Snohomish pulls plan to annex 22 acres

  • Thu Jun 26th, 2014 3:31pm
  • News

By Amy Nile Herald Writer

SNOHOMISH — The owners of about a dozen homes just west of here won’t be incorporated into the city, for now. That leaves a developer’s plan to build new houses in the area up in the air.

The city of Snohomish has withdrawn a proposal to annex an area south of 16th Street between Highway 9 and 89th Avenue SE. The state Boundary Review Board for Snohomish County gave the city the option to withdraw the proposal at a hearing last week. Otherwise, the board would have denied it, Snohomish Planning Director Owen Dennison said.

The proposal did not meet criteria for approval because it had irregular boundaries. It was drawn using lot lines instead of city streets for borders.

City Manager Larry Bauman said Snohomish has a few options moving forward. The City Council could consider changing policy to allow the developer to connect to Snohomish utilities without the area being annexed.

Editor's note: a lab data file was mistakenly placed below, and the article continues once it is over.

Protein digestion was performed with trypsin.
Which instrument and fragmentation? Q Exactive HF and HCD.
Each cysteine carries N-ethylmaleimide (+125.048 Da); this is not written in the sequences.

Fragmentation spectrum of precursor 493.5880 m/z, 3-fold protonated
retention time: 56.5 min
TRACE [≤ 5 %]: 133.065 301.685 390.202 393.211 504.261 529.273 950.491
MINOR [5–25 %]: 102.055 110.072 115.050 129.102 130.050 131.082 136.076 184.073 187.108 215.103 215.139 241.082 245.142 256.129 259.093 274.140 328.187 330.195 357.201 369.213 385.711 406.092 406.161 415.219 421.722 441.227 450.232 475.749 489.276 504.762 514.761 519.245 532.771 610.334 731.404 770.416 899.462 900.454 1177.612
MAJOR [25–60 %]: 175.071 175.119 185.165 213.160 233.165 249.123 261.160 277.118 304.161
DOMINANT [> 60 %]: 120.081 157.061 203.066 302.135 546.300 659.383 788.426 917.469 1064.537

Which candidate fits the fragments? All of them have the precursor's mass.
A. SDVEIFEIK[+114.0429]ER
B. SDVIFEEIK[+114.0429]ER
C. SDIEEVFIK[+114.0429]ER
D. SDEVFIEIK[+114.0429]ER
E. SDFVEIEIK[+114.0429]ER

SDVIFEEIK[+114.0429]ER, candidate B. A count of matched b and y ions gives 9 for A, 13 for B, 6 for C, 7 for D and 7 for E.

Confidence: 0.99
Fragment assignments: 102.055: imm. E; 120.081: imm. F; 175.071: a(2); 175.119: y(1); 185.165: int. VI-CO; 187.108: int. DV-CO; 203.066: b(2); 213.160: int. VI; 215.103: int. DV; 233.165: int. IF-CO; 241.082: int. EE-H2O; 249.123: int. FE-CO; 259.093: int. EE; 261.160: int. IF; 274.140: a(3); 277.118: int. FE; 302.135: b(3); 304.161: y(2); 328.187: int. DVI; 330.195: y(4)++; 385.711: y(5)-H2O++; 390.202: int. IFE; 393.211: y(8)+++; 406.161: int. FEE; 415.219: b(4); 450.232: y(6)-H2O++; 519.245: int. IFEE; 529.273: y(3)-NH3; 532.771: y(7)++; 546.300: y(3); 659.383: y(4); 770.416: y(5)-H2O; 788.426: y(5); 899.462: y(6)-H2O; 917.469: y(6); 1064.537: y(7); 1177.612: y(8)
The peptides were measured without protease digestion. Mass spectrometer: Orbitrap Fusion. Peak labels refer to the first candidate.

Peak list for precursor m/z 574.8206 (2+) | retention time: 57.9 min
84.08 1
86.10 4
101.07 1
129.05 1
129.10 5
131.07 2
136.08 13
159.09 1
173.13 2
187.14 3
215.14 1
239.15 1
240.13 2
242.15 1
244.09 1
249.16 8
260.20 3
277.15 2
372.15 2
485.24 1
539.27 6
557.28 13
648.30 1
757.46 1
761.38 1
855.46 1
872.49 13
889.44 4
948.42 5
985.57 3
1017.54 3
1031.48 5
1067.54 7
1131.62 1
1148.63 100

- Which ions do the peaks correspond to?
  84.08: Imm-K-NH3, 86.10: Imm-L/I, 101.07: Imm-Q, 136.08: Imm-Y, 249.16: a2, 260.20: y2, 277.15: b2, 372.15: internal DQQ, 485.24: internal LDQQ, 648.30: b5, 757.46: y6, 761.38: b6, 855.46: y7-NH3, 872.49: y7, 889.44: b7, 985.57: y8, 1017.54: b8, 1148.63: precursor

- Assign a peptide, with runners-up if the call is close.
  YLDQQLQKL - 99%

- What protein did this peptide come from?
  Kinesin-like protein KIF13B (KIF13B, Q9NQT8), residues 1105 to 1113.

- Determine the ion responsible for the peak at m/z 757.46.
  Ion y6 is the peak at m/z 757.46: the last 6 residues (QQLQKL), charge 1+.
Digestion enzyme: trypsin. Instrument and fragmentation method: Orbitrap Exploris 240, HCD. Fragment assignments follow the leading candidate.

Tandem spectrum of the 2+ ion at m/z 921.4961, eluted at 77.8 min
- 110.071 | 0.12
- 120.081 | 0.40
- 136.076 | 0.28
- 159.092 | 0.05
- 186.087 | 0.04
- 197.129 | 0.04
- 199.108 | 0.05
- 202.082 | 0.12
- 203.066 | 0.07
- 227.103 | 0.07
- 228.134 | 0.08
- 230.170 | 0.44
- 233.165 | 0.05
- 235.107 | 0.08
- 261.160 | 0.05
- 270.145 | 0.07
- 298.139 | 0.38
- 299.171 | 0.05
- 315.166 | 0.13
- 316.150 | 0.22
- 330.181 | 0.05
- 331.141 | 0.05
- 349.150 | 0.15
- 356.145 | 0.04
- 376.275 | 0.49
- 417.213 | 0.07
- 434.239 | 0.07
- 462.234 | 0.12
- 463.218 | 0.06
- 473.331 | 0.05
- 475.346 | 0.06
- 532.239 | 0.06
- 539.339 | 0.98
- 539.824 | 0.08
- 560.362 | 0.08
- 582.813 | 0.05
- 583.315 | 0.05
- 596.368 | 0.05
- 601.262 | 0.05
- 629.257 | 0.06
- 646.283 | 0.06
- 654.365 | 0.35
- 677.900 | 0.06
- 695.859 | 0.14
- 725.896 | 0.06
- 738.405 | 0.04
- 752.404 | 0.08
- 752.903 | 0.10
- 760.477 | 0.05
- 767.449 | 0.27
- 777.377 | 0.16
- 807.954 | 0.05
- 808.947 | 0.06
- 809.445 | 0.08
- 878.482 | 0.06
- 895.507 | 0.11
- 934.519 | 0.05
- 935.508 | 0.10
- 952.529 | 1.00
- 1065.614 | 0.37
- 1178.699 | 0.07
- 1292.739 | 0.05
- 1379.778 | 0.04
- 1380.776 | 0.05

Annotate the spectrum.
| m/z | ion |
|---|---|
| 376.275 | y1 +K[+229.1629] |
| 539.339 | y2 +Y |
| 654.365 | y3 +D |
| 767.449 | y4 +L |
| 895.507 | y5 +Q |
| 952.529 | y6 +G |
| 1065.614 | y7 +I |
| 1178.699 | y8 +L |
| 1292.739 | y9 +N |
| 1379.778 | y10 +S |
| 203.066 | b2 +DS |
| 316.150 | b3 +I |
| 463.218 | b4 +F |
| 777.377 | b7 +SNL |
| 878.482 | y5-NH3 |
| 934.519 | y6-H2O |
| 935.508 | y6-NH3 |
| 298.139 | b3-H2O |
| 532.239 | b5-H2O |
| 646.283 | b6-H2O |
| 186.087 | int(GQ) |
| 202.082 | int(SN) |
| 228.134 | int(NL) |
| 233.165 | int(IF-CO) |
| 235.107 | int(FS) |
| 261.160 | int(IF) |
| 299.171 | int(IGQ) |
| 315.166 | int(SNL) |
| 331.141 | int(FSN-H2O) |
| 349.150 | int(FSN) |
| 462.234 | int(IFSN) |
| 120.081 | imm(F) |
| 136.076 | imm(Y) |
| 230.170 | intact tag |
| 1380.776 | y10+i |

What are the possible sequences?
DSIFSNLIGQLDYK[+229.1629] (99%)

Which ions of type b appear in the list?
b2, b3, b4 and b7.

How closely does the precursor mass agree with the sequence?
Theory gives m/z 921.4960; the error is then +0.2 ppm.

The city could hold an election among the affected property owners to determine support for incorporation. Those property owners also could start a petition for the city to make another proposal.

Westcott Homes initiated the annexation process last year. In January, the city requested to incorporate 17.4 acres. It later extended the proposal to 22 acres, including 11 homes, with an estimated 29 people affected.

Melanie Clark, a development manager for Westcott, said the company remains interested in building up to 20 new homes off 72nd Street SE. Whether city utilities are available is a deciding factor, she said.

The developer has not spoken to nearby property owners since the hearing to gauge interest in a new annexation proposal, Clark said, nor has it revisited plans for the Snohomish development.

Several people in the neighborhood wrote letters opposing the annexation. They cited concerns about rising water and sewer costs, because initially the annexation would have required homeowners to pay to connect to city utilities. That’s a cost of about $25,000, according to the city.

Earlier this month, the council changed the rules. Now, annexed homeowners would only have to connect to city utilities if their existing septic system fails or if they are expanding their home’s floor plan by more than 20 percent.

Mayor Karen Guzak said she wasn’t sure what steps the city would take next.

“We’d like, of course, to expand the city in a thoughtful and deliberative manner,” she said.

Amy Nile: 425-339-3192;